James Mercer Langston Hughes (February 1, 1901 – May 22, 1967) was an American poet, social activist, novelist, playwright, and columnist from Joplin, Missouri. One of the earliest innovators of the then-new literary art form called jazz poetry, Hughes is best known as a leader of the Harlem Renaissance.
Growing up in a series of Midwestern towns, Hughes became a prolific writer at an early age. He moved to New York City as a young man, where he made his career. He graduated from high school in Cleveland, Ohio and soon began studies at Columbia University in New York City. Although he dropped out, he gained notice from New York publishers, first in The Crisis magazine, and then from book publishers and became known in the creative community in Harlem.
He eventually graduated from Lincoln University. In addition to poetry, Hughes wrote plays, and short stories. He also published several non-fiction works. From 1942 to 1962, as the civil rights movement was gaining traction, he wrote an in-depth weekly column in a leading black newspaper, The Chicago Defender.
Like many African-Americans, Hughes had a complex ancestry.
Both of Hughes’ paternal great-grandmothers were enslaved Africans, and both of his paternal great-grandfathers were white slave owners in Kentucky. According to Hughes, one of these men was Sam Clay, a Scottish-American whiskey distiller of Henry County, said to be a relative of statesman Henry Clay. The other was Silas Cushenberry, a Jewish-American slave trader of Clark County.
Hughes’s maternal grandmother Mary Patterson was of African-American, French, English and Native American descent. One of the first women to attend Oberlin College, she married Lewis Sheridan Leary, also of mixed race, before her studies. Lewis Leary subsequently joined John Brown’s raid on Harpers Ferry in West Virginia in 1859, where he was fatally wounded.
Hughes grew up in a series of Midwestern small towns. His father left the family soon after the boy was born and later divorced Carrie. The senior Hughes traveled to Cuba and then Mexico, seeking to escape the enduring racism in the United States.
After the separation, Hughes’s mother traveled, seeking employment. Langston was raised mainly in Lawrence, Kansas, by his maternal grandmother, Mary Patterson Langston. Through the black American oral tradition and drawing from the activist experiences of her generation, Mary Langston instilled in her grandson a lasting sense of racial pride. Imbued by his grandmother with a duty to help his race, Hughes identified with neglected and downtrodden black people all his life, and glorified them in his work.
He lived most of his childhood in Lawrence. In his 1940 autobiography The Big Sea, he wrote: “I was unhappy for a long time, and very lonesome, living with my grandmother. Then it was that books began to happen to me, and I began to believe in nothing but books and the wonderful world in books—where if people suffered, they suffered in beautiful language, not in monosyllables, as we did in Kansas.”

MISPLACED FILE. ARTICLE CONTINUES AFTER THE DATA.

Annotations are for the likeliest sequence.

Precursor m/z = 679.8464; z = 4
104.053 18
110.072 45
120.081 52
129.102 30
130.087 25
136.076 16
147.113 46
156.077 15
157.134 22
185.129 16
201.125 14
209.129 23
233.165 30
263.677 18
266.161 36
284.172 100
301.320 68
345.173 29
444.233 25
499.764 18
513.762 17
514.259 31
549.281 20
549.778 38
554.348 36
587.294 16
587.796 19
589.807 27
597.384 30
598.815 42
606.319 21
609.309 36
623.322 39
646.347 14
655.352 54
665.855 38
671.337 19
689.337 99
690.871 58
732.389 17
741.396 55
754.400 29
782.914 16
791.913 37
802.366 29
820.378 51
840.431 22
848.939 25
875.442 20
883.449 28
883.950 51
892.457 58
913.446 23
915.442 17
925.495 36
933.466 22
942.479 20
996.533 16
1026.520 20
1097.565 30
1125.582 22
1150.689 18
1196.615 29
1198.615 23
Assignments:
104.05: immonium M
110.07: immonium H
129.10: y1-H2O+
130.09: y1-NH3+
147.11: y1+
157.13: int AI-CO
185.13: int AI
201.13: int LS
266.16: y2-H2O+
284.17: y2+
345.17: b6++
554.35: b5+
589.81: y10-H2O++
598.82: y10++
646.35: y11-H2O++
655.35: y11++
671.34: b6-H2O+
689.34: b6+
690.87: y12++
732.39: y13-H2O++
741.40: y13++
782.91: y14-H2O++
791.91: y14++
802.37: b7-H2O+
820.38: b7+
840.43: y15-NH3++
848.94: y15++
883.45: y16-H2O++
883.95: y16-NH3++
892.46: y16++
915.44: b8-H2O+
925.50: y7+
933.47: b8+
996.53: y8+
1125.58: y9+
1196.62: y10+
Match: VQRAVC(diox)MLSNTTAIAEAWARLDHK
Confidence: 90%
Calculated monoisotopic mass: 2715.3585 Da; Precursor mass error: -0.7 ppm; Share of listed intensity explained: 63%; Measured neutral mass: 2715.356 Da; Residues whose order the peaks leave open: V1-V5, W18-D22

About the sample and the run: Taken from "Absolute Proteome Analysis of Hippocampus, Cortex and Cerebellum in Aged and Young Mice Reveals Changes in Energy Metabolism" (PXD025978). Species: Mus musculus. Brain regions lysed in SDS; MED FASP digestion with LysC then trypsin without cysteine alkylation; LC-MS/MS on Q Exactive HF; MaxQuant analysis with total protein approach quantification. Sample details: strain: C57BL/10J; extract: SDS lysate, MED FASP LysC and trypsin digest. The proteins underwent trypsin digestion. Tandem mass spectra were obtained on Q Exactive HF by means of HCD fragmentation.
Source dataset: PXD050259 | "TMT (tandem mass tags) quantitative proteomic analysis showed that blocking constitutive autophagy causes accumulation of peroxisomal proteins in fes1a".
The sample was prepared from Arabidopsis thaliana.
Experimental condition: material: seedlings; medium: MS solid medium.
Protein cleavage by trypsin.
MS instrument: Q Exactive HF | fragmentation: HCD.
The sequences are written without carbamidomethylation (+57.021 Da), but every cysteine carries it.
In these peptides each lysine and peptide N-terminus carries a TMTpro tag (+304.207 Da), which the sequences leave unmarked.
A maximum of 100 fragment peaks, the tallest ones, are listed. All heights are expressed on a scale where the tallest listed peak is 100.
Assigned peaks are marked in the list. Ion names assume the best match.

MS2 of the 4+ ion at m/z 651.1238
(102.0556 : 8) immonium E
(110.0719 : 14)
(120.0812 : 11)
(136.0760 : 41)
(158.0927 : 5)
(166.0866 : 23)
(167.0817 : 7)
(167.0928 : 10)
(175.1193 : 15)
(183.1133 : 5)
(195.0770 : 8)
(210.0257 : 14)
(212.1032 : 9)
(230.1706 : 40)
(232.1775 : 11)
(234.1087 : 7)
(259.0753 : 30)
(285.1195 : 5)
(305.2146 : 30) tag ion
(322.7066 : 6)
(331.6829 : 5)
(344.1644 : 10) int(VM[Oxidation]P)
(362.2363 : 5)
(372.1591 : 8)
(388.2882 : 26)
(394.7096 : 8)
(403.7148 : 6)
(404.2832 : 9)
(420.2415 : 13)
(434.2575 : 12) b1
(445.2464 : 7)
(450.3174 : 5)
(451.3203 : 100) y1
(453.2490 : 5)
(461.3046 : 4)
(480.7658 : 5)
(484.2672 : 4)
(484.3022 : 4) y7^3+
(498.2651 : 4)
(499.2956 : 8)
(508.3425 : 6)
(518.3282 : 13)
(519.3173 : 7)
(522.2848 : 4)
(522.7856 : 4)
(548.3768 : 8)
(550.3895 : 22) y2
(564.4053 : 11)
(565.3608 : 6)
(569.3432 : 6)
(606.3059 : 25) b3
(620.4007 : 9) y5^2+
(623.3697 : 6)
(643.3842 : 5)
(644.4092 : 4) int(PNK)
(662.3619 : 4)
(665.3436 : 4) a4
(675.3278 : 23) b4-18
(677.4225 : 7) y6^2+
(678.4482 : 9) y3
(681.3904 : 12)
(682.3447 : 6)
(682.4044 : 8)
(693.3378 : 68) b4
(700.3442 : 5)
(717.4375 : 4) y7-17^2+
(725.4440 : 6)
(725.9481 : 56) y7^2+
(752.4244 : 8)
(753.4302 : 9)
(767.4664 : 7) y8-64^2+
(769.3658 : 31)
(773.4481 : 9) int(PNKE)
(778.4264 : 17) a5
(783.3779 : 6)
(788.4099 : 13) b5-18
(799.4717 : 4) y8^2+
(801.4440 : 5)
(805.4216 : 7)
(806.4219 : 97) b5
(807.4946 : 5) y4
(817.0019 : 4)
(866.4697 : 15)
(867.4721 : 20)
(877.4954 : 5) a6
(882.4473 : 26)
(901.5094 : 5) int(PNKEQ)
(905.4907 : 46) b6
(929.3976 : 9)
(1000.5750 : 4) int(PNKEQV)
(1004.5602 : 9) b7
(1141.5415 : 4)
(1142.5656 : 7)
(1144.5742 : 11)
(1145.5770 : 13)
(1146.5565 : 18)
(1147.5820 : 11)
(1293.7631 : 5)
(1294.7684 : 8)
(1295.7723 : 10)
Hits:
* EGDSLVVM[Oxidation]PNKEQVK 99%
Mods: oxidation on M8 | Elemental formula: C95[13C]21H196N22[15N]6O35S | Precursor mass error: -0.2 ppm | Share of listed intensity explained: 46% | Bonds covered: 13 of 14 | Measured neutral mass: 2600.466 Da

After the death of his grandmother, Hughes went to live with family friends, James and Auntie Mary Reed, for two years. Later, Hughes lived again with his mother Carrie in Lincoln, Illinois. She had remarried when he was an adolescent. The family moved to the Fairfax neighborhood of Cleveland, Ohio, where he attended Central High School and was taught by Helen Maria Chesnutt, whom he found inspiring.
His writing experiments began when he was young. While in grammar school in Lincoln, Hughes was elected class poet. He stated that in retrospect he thought it was because of the stereotype about African Americans having rhythm.
Honors and awards
1926: Hughes won the Witter Bynner Undergraduate Poetry Prize.
1935: Hughes was awarded a Guggenheim Fellowship, which allowed him to travel to Spain and Russia.
1941: Hughes was awarded a fellowship from the Rosenwald Fund.
1943: Lincoln University awarded Hughes an honorary Litt.D.
1954: Hughes won the Anisfield-Wolf Book Award.
1960: the NAACP awarded Hughes the Spingarn Medal for distinguished achievements by an African American.
1961: National Institute of Arts and Letters.
1963: Howard University awarded Hughes an honorary doctorate.
1964: Western Reserve University awarded Hughes an honorary Litt.D.
1973: the first Langston Hughes Medal was awarded by the City College of New York.
1979: Langston Hughes Middle School was created in Reston, Virginia.
1981: New York City Landmark status was given to the Harlem home of Langston Hughes at 20 East 127th Street (40°48′26.32″N 73°56′25.54″W) by the New York City Landmarks Preservation Commission and 127th Street was renamed “Langston Hughes Place”. The Langston Hughes House was listed on the National Register of Historic Places in 1982.
2002: The United States Postal Service added the image of Langston Hughes to its Black Heritage series of postage stamps.
2002: scholar Molefi Kete Asante listed Langston Hughes on his list of 100 Greatest African Americans.
2009: Langston Hughes High School was created in Fairburn, Georgia.
2012: inducted into the Chicago Literary Hall of Fame.
On May 22, 1967, Hughes died in the Stuyvesant Polyclinic in New York City at the age of 66 from complications after abdominal surgery related to prostate cancer. His ashes are interred beneath a floor medallion in the middle of the foyer in the Schomburg Center for Research in Black Culture in Harlem.
It is the entrance to an auditorium named for him. The design on the floor is an African cosmogram entitled Rivers. The title is taken from his poem “The Negro Speaks of Rivers”. Within the center of the cosmogram is the line: “My soul has grown deep like the rivers”.